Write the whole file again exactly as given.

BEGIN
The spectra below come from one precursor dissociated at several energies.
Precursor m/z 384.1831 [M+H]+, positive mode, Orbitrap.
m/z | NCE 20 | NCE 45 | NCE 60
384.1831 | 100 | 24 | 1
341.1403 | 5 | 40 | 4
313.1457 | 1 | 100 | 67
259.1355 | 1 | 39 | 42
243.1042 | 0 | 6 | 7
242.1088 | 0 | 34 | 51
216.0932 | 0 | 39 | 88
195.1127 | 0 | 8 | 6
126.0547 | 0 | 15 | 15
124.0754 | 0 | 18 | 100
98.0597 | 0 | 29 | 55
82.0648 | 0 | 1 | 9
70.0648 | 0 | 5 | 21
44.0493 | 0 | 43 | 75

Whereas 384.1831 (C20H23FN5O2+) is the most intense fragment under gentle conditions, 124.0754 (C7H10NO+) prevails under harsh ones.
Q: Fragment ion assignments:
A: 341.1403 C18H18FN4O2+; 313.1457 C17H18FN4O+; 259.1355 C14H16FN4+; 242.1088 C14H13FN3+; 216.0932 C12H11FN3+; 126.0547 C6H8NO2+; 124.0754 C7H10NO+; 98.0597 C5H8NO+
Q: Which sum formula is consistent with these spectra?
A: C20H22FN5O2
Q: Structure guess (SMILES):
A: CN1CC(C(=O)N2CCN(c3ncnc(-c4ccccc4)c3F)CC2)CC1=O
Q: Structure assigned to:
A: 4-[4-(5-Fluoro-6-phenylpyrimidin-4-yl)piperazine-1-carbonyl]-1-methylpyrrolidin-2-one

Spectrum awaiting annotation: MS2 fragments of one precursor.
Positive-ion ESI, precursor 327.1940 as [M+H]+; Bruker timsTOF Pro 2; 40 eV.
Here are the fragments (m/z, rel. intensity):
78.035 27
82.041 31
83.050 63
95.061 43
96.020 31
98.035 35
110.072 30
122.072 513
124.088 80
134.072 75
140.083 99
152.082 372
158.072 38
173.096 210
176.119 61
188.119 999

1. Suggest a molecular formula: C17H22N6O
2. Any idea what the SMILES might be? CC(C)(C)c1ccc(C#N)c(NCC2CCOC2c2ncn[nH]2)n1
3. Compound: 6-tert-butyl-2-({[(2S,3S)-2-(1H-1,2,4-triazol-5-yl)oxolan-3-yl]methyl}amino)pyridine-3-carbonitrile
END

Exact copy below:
The spectra below come from one precursor dissociated at several energies.
Precursor m/z 384.1831 [M+H]+, positive mode, Orbitrap.
m/z | NCE 20 | NCE 45 | NCE 60
384.1831 | 100 | 24 | 1
341.1403 | 5 | 40 | 4
313.1457 | 1 | 100 | 67
259.1355 | 1 | 39 | 42
243.1042 | 0 | 6 | 7
242.1088 | 0 | 34 | 51
216.0932 | 0 | 39 | 88
195.1127 | 0 | 8 | 6
126.0547 | 0 | 15 | 15
124.0754 | 0 | 18 | 100
98.0597 | 0 | 29 | 55
82.0648 | 0 | 1 | 9
70.0648 | 0 | 5 | 21
44.0493 | 0 | 43 | 75

Whereas 384.1831 (C20H23FN5O2+) is the most intense fragment under gentle conditions, 124.0754 (C7H10NO+) prevails under harsh ones.
Q: Fragment ion assignments:
A: 341.1403 C18H18FN4O2+; 313.1457 C17H18FN4O+; 259.1355 C14H16FN4+; 242.1088 C14H13FN3+; 216.0932 C12H11FN3+; 126.0547 C6H8NO2+; 124.0754 C7H10NO+; 98.0597 C5H8NO+
Q: Which sum formula is consistent with these spectra?
A: C20H22FN5O2
Q: Structure guess (SMILES):
A: CN1CC(C(=O)N2CCN(c3ncnc(-c4ccccc4)c3F)CC2)CC1=O
Q: Structure assigned to:
A: 4-[4-(5-Fluoro-6-phenylpyrimidin-4-yl)piperazine-1-carbonyl]-1-methylpyrrolidin-2-one

Spectrum awaiting annotation: MS2 fragments of one precursor.
Positive-ion ESI, precursor 327.1940 as [M+H]+; Bruker timsTOF Pro 2; 40 eV.
Here are the fragments (m/z, rel. intensity):
78.035 27
82.041 31
83.050 63
95.061 43
96.020 31
98.035 35
110.072 30
122.072 513
124.088 80
134.072 75
140.083 99
152.082 372
158.072 38
173.096 210
176.119 61
188.119 999

1. Suggest a molecular formula: C17H22N6O
2. Any idea what the SMILES might be? CC(C)(C)c1ccc(C#N)c(NCC2CCOC2c2ncn[nH]2)n1
3. Compound: 6-tert-butyl-2-({[(2S,3S)-2-(1H-1,2,4-triazol-5-yl)oxolan-3-yl]methyl}amino)pyridine-3-carbonitrile